132. #133 Dorit
    April 25, 2014

    @ Sarah A: Thanks. Seems to be part of this deal, as our host has pointed out in more than one post, from his extensive experience dealing with this, and several others told from their own experience.

    I’m very lucky to have met some amazing people while doing this, to be learning a lot, and to be part of an effort to protect children. I guess there has to be a less positive underbelly.

  133. #134 herr doktor bimler
    April 25, 2014

    I think that pearl is from Mr. Joel Lord, from the “Vaccine Resistance Movement.”
    Needs more QUANTUM.

  134. #135 Denice Walter
    April 25, 2014

    @ herr doktor bimler:

    It could have been worse: if he had talked about *epigenetics*.

    @ Jessica S:

    Right.
    Some define intelligence as ‘recognising conceptual identity despite superficial diversity’- it doesn’t hurt to encourage that early when it comes to social understanding.

  135. #136 Chris Hickie
    April 25, 2014

    …electro-chemical synergistic nature of vaccine-derived neurotoxins (Aluminum & Thimerosal) injected into the bloodstream; that, in point of scientific fact, all heavy metals are magnetically drawn to areas of fatty tissue, primarily the brain & central nervous system…where they systematically erode the primary core circuits necessary in supporting early childhood development.

    Can I just say as a physicist turned neuroscientist turned pediatrician that the above is the biggest pile of horseshit I have read, even for Wakefield.

    1. Vaccines are NOT injected into the bloodstream (with the only exception being the very new malaria vaccine which is given IV and not for children)
    2. “electrochemical synergistic nature of vaccine-derived neurotoxins. Geez. First, we don’t derive mercury or alumimum from vaccines–they are mined. Second, synergy has nothing to do with the electrochemical nature of how things interact.
    3. Heavy metals “magnetically drawn” to fatty tissues. There is no net magnetic force exerted fatty (or any other ) tissues in the body–which is why (unless you have implanted metal in you), you can go into a multi-tesla MRI scanner.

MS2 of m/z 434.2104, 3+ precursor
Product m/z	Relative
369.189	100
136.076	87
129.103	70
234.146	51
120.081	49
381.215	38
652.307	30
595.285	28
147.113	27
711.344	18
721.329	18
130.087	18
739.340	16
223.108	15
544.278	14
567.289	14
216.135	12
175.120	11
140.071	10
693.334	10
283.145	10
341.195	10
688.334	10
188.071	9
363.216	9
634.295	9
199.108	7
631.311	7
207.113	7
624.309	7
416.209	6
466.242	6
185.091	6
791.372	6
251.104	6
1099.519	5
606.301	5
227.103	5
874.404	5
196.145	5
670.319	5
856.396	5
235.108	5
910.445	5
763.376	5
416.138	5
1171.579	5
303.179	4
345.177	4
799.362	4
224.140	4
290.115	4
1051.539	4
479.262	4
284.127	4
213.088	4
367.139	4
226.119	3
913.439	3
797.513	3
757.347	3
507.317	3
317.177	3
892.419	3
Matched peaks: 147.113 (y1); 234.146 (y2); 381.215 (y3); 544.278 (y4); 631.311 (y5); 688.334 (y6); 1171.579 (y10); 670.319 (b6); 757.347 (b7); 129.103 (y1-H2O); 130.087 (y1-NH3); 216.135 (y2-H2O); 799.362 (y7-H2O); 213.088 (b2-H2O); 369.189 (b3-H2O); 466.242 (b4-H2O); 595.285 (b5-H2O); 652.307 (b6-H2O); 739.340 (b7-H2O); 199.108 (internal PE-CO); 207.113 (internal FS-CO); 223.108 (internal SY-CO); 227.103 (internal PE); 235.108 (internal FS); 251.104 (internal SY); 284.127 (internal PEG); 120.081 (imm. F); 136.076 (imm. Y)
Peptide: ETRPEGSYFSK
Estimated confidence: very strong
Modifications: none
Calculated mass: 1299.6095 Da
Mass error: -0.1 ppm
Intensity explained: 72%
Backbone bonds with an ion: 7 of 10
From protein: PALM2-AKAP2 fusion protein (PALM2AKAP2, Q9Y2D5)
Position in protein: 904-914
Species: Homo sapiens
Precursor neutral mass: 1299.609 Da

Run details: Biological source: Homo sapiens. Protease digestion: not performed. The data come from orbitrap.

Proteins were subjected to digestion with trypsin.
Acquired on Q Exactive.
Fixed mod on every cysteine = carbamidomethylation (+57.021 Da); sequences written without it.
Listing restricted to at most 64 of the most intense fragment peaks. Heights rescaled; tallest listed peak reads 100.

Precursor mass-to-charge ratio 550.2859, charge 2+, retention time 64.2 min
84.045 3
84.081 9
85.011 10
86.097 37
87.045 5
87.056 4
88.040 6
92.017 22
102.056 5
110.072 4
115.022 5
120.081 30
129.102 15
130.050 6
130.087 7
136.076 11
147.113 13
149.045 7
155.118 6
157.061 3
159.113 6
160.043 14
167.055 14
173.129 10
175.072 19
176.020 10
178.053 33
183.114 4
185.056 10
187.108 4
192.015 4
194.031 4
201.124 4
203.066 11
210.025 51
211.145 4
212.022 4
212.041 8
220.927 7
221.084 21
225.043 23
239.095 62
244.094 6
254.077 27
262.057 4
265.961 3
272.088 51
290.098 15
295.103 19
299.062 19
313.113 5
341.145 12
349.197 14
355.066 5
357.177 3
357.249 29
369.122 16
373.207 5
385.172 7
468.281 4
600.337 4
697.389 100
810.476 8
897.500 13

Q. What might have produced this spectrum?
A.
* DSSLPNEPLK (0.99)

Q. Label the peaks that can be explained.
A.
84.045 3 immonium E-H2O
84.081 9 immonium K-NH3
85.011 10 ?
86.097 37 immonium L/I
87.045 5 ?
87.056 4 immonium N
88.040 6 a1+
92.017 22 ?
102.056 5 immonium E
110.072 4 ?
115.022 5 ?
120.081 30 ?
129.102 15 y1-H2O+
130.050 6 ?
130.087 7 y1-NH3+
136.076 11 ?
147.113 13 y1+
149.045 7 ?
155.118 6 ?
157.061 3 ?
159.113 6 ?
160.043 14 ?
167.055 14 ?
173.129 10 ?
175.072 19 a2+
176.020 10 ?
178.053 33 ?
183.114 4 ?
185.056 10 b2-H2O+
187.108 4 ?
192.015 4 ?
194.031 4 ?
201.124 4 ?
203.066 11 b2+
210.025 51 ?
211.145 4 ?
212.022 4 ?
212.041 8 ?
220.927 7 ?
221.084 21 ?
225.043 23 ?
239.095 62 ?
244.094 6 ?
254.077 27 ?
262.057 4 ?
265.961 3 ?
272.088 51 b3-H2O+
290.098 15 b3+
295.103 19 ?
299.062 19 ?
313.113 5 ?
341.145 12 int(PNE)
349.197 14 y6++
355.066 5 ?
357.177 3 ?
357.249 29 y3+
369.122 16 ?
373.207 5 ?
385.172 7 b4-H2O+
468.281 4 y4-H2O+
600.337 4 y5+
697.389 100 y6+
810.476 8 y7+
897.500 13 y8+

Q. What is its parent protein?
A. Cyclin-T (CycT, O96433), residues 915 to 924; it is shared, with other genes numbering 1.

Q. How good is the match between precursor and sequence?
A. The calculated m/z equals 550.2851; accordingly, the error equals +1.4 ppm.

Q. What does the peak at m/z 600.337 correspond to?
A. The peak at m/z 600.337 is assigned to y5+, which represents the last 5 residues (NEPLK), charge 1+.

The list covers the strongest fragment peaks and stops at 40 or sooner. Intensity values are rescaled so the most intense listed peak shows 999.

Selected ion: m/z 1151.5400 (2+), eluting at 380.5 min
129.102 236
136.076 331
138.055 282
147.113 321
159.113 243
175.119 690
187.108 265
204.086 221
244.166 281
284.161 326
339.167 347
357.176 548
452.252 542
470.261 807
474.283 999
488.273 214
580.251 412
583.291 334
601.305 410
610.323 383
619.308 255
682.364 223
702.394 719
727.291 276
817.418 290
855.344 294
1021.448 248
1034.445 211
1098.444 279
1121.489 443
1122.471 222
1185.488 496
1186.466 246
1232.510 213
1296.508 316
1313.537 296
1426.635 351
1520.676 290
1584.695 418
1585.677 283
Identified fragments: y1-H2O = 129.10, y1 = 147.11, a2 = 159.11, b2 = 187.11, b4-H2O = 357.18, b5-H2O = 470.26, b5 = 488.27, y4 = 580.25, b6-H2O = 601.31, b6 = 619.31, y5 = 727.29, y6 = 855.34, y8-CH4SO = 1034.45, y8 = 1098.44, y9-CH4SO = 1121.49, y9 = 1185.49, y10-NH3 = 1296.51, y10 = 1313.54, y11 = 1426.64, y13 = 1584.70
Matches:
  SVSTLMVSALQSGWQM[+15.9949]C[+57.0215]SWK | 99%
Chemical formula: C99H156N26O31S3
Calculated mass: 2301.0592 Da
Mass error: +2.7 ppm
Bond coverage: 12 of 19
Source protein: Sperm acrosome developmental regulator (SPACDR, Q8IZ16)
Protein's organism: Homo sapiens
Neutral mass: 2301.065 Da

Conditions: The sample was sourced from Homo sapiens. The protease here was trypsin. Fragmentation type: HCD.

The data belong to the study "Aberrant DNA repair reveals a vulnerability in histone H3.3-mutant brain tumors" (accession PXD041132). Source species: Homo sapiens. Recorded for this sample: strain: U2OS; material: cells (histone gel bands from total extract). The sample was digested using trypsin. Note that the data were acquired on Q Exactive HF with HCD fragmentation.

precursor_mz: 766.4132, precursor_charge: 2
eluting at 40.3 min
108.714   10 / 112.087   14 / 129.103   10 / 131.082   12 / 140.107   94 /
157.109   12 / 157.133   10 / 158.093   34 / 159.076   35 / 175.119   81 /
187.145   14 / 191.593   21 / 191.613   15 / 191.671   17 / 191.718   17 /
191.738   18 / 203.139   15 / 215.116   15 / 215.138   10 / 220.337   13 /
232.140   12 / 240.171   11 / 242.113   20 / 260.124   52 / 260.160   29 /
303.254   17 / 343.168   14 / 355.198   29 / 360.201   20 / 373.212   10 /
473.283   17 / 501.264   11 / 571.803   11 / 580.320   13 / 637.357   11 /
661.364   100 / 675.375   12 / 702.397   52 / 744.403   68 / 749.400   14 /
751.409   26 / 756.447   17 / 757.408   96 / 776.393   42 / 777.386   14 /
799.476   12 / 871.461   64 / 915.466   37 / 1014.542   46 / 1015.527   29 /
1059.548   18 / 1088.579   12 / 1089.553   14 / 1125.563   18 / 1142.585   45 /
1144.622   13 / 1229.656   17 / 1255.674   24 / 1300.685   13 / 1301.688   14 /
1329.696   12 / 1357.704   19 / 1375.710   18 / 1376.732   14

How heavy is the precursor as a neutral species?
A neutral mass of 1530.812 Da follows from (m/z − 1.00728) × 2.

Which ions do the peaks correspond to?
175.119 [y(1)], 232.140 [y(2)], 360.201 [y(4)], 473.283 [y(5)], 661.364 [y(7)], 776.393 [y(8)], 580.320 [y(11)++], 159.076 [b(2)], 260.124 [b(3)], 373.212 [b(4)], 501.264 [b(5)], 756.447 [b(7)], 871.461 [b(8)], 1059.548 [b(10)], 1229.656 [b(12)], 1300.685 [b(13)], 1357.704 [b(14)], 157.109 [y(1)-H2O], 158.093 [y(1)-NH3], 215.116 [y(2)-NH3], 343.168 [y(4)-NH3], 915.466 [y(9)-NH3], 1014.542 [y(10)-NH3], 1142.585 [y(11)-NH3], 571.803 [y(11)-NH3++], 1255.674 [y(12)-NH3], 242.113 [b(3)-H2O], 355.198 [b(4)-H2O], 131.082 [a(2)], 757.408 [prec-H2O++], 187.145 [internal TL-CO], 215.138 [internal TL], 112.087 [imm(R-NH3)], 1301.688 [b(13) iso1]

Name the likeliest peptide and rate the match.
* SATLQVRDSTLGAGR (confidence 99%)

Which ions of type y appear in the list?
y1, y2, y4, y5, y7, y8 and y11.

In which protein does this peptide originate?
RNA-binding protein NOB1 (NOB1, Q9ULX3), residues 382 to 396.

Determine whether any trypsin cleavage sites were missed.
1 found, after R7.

4. “systematically erode”? Huh? They’ve seen this “erosion” in the brains of children with autism? It almost sounds like skin-eating acid the way it’s put here.

    I don’t know which is worse–that Wakefield spews this crap or that others are dumb enough to believe him.

  136. #137 Mal Adapted
    April 25, 2014

    I don’t know if many of you pay much attention to the anthropogenic global warming deniers, but there’s great deal of overlap between them and anti-vaxxers, with the common denominator being conspiracist ideation. Indignant at not being taken seriously, AGW conspiracists recently managed to intimidate the publishers of a journal into “retracting” a paper by they’d agreed to publish, one that documented the tendency of AGW deniers to subscribe to multiple conspiracy theories. Gratifyingly, the scientific community has reacted with disgust to the journal’s capitulation to the deniers. For more, see

    https://www.skepticalscience.com/contrarian-backlash-difficult-lesson-for-journals.html

  137. #138 Helianthus
    April 26, 2014

    @ Jeff1971

    Holy molly, what a burning exemple of technobabble.
    The pain, the pain…

    @ Mal Adapted

    On the confluence of antiwaxers and other, weirder ideas, there was this recent article from the Genetic Literacy Project website.

    The comment section has some interesting posts. I like the one showing which planet of our solar system is the more deadly.

  138. #139 Dangerous Bacon
    April 26, 2014